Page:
That’s the message of a new report published by the Environmental Investigation Agency, which recently conducted undercover investigations into the illegal big cat skin and bone trade in China.
‘China has really run out of excuses. They tell us they are doing their best, but we have been warning them about this for years and there are still huge gaps in their enforcement effort. If they can put a man into space, they can do more to save the wild tiger’, said Debbie Banks, Lead Campaigner at the Environmental Investigation Agency.
The report comes just days before a high level summit in Kathmandu where delegations from tiger range countries, including India and China, will meet to thrash out a roadmap for Asian big cat conservation.
Sold as luxury items for home décor or clothing in Tibet and China, tiger skins fetch around US$11,660 – $21,860 each, while bones, which are used for traditional medicine, sell for $1,250 per kilo. Large amounts of money are involved in the trade, which is controlled by organised criminal networks.
Over the course of a three week investigation in July and August this year, EIA was offered 4 full tiger skins, 12 leopard skins, 11 snow leopard skins and 2 clouded leopard skins, along with dozens of pieces of skin, bones and skulls. At a horse festival in Tibet, a further 9 people were seen wearing tiger skins, and 25 wearing leopard skins, in full view of the local authorities.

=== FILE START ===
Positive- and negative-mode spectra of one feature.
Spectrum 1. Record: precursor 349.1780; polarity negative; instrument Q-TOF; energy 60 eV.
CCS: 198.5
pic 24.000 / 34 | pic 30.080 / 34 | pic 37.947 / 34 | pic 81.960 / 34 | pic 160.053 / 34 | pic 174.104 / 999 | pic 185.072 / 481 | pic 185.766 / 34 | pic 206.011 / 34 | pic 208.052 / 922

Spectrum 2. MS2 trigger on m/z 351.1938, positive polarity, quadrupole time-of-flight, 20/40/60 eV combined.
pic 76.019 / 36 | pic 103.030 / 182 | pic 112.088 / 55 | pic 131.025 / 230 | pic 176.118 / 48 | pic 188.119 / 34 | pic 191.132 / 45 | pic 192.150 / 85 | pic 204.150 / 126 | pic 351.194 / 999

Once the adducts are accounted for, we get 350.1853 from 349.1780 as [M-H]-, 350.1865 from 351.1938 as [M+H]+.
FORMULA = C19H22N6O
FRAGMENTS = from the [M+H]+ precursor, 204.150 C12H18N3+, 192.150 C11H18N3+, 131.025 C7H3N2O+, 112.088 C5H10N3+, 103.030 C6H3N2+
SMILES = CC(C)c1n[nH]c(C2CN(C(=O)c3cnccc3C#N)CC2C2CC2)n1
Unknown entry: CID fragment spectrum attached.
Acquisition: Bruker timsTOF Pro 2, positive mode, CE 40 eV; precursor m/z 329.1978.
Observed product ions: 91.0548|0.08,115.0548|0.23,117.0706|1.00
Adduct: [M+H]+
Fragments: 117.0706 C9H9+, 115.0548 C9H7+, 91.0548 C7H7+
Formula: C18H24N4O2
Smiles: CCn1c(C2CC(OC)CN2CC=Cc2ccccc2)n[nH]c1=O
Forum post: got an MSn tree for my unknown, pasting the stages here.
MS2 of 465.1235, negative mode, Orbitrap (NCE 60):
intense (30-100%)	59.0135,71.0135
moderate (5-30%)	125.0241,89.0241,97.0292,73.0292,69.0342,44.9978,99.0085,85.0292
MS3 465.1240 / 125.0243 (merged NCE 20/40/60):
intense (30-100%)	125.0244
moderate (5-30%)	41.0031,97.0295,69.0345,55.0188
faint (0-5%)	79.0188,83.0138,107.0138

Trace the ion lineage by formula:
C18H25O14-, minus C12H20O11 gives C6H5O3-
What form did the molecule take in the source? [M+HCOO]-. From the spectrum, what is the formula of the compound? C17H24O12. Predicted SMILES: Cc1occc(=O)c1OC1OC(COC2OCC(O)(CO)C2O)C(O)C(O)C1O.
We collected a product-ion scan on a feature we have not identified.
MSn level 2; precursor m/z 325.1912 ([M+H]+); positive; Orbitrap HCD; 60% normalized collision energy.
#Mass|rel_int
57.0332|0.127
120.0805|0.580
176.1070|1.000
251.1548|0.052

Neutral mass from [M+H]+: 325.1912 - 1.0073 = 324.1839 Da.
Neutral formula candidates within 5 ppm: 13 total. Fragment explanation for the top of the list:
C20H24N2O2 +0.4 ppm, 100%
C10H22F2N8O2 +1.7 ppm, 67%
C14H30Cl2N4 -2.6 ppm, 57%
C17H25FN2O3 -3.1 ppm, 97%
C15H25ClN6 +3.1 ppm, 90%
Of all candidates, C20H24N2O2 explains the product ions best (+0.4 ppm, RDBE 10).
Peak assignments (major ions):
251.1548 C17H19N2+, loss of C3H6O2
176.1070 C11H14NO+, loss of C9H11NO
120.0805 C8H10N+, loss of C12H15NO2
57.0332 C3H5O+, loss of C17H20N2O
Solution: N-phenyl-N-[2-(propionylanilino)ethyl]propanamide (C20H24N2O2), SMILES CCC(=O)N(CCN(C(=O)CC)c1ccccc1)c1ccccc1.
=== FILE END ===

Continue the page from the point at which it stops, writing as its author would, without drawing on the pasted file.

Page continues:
Buying and selling Asian big cats parts and derivatives is illegal under Chinese law, and the international trade is outlawed under the Convention on International Trade in Endangered Species (CITES), of which China is a member. Most of the big cat skins sold in China are sourced from neighbouring countries such as India, Burma and Nepal.
‘There is some law enforcement in China, in a few regions, but there are whole swathes of the country where this trade is allowed to carry on with almost no fear of detection. A mixture of corruption and apathy is helping to decimate endangered species and is indicative of what is happening to the wider environment,’ said Alasdair Cameron of EIA.
Since 2004, the Environmental Investigation Agency has conducted yearly investigations into the Asian big cats skin and body part trade in China, and while the market has declined in some areas, this has largely been due to the collapse of demand amongst the majority of the Tibetan community, as opposed to efforts by the Chinese government.